Masked bandits have invaded a northeast Bronx neighborhood, and residents say they’re pretty much helpless to stop them.
In this case, the garbage-stealing bandits are raccoons.
“The raccoons come here like bad guys,” said longtime Baychester resident Phonseto Neil, adding “they’re getting worse.”
Frustrated neighbors along East 218th Street complained the menacing varmints – said to be a family of five – regularly rummage garbage bins, scuttle about the streets and leave their mess atop neighbor’s roofs.
The quality-of-life issue has been happening for years, according to helpless residents.
“Late night they come out,” said Rodney Taylor, another resident. “They know how to intimidate.”
And they know how to make themselves at home.
Taylor said neighbors have spotted the plump pests holed up in an abandoned home scattered with garbage. A phone number to the property manager was disconnected.
Resident Shante Brown, a childcare worker, said the black and grey raccoons – known for their signature bandit masks – “live here”.
“They set up shop in your basement, take over everything,” said Brown, who’s seen raccoons shimmy their way along pipes.
But Andy King, a 15-year resident and potential City Council candidate, had a more dangerous encounter with the pesky creatures.
At a recent cookout in his backyard, King’s granddaughter Kaitlyn was cornered by one of the rodents. Screaming wildly, Kaitlyn rushed into her home, only to have the creatures claw at the backdoor.
Since the incident, King’s backyard has remained off limits, allowing the raccoons to roam free.
Looking to remedy the problem, King said he was given the runaround when he called the city’s 311 service hotline. It ultimately referred him to private trappers outside the boroughs that charge hundreds of dollars to nail the overgrown rodents.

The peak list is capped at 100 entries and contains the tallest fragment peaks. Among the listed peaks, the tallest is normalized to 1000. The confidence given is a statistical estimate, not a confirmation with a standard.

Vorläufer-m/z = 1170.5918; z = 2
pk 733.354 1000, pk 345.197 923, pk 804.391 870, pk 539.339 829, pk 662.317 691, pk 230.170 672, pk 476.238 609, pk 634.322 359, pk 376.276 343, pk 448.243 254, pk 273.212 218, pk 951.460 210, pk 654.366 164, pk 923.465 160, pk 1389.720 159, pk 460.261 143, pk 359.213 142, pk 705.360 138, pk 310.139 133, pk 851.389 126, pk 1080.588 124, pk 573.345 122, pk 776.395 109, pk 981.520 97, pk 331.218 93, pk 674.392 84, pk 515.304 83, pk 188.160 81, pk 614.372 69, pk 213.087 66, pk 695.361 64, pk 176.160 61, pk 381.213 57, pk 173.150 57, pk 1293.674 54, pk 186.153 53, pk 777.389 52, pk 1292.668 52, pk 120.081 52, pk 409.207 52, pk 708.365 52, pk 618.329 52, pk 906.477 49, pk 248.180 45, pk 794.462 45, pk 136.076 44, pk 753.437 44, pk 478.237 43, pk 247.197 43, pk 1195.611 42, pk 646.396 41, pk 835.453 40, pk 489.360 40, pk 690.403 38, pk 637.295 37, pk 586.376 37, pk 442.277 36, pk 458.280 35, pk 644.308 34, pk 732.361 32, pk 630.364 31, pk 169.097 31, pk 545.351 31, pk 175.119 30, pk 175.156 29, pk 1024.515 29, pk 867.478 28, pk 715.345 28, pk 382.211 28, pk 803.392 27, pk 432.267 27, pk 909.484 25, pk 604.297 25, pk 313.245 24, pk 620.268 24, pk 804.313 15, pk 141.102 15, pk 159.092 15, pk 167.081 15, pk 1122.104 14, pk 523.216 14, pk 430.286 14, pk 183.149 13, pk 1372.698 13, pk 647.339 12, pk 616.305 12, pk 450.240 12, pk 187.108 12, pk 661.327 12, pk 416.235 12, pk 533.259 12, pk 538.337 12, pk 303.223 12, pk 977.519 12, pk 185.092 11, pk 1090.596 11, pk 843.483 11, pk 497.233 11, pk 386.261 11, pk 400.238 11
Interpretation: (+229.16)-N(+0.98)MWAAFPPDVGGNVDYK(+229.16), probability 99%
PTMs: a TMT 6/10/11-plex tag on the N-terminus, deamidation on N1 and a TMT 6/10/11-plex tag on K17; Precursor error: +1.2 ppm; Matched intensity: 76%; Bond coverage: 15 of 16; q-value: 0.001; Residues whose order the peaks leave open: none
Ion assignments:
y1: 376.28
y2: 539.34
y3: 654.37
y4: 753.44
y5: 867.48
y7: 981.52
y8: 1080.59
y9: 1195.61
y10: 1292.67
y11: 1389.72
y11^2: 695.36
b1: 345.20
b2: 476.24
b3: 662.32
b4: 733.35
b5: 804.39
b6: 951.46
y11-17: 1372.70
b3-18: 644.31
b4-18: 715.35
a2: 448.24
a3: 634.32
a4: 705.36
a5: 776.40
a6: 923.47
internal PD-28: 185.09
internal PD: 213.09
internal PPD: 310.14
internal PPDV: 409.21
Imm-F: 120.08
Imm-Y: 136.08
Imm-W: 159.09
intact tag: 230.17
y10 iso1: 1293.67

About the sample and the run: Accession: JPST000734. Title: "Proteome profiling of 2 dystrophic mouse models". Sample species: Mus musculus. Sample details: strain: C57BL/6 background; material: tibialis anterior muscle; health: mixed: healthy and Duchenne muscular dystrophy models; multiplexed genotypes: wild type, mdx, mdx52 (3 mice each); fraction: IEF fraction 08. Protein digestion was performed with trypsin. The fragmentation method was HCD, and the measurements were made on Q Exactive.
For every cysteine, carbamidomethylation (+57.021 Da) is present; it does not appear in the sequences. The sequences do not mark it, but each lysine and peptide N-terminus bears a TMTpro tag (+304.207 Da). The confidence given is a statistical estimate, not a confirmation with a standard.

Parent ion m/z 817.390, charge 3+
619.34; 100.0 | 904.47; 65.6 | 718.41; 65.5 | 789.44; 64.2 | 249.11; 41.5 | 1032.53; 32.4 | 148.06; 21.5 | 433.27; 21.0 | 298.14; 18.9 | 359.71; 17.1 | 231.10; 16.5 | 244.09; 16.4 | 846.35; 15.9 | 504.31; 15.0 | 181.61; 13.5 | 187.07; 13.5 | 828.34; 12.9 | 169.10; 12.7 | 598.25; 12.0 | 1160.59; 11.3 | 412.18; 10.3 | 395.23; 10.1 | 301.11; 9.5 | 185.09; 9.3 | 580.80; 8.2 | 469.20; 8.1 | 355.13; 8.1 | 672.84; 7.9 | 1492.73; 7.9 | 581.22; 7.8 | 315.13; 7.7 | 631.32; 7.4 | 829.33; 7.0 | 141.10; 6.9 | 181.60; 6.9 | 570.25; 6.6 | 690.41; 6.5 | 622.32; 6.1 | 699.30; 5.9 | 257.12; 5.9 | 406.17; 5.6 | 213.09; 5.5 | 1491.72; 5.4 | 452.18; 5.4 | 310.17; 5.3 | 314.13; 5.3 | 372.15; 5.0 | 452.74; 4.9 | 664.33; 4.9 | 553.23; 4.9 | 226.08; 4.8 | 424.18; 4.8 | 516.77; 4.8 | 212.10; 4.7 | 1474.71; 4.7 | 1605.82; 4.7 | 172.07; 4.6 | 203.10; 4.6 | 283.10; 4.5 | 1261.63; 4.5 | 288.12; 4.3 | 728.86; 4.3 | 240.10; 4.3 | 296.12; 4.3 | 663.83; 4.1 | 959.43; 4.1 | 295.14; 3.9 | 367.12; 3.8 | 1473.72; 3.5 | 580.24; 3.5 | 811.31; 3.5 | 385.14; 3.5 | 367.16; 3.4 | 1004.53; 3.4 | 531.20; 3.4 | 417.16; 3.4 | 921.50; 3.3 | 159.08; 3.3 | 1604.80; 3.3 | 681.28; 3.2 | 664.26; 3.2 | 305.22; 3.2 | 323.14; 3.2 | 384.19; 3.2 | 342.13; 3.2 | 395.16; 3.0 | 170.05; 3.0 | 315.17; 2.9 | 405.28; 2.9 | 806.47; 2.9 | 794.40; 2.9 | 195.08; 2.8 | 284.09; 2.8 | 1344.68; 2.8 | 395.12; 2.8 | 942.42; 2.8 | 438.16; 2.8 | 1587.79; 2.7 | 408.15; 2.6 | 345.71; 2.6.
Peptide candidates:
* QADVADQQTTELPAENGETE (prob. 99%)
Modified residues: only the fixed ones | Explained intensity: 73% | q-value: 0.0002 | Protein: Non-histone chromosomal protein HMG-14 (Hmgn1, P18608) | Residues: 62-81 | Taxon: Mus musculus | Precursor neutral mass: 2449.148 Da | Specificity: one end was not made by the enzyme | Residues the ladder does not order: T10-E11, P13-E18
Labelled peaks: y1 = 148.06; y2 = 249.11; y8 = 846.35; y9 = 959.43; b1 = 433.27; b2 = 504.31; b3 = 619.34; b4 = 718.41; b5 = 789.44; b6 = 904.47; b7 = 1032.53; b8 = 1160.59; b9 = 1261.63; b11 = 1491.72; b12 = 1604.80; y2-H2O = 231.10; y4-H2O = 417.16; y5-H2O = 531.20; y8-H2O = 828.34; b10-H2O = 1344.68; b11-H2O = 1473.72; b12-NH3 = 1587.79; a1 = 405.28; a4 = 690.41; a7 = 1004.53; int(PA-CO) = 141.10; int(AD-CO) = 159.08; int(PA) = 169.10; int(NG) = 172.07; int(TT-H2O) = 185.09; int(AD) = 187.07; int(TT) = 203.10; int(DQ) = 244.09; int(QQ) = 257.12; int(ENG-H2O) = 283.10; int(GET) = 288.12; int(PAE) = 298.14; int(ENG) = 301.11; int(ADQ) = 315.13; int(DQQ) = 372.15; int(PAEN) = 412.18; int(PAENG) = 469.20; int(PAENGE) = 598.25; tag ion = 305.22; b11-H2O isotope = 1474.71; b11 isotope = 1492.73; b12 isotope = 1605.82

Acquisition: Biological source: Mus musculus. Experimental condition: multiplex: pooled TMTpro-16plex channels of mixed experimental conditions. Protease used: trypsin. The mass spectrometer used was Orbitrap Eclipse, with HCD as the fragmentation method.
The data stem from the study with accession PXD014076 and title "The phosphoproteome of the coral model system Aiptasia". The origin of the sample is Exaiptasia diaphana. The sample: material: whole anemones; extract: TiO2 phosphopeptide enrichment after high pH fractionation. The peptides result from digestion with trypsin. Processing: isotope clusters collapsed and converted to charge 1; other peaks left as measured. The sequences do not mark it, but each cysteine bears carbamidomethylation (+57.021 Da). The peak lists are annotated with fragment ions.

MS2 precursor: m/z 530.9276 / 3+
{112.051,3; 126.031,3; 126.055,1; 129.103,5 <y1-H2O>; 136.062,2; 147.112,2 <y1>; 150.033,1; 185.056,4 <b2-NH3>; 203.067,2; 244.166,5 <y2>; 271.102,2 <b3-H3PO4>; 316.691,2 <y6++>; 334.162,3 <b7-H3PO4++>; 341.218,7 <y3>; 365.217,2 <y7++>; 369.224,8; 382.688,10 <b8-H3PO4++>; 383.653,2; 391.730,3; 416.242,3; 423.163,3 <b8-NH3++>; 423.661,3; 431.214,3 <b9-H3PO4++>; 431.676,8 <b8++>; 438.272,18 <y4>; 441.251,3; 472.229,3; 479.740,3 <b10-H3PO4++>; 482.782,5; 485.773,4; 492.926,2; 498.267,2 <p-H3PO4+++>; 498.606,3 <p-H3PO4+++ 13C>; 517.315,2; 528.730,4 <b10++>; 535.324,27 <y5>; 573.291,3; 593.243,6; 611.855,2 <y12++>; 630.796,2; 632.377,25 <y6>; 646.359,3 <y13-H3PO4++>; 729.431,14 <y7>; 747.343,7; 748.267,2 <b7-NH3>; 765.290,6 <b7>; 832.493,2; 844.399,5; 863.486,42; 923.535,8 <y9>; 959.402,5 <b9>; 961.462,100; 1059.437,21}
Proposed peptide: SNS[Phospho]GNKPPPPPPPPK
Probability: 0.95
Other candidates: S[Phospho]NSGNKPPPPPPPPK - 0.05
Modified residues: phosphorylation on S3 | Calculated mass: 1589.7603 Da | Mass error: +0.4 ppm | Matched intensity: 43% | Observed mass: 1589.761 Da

And while King is considering calling a trapper, neighbors along the working-class street won’t get help from the city.
That’s because trapping raccoons is the responsibility of the homeowner, according to city officials.
“Property owners are advised to seek services from a New York State Department of Environment Conservation-approved exterminator,” said city health department spokeswoman Alexandra Waldhorn.
Health officials, with help from Animal Care & Control, will only step in if the animal poses a health scare to the public, she said.
But King said local raccoon activity has reached the point where they should be considered a nuisance.
“When they’re tearing up property, they should fall under the nuisance law,” he said, referring to a citywide mandate that quashes quality-of-life issues if they get out of control.
So far the problem is not as widespread as it is in Baychester, according to city officials.
“I’ve never heard of raccoons ‘terrorizing a neighborhood’,” said Marianne Anderson, Pelham Bay Park Administrator.
The state Department of Environmental Conservation – which provides licenses for certified trappers – said the best thing homeowners can do is keep food sources out of a raccoons claws.
They too get involved if a raccoon is known to be rabid.
Reach reporter David Cruz at 718-742-3383 or email firstname.lastname@example.org.
David Cruz can be reach via e-mail at DCruz@cnglocal.com or by phone at (718) 742-3383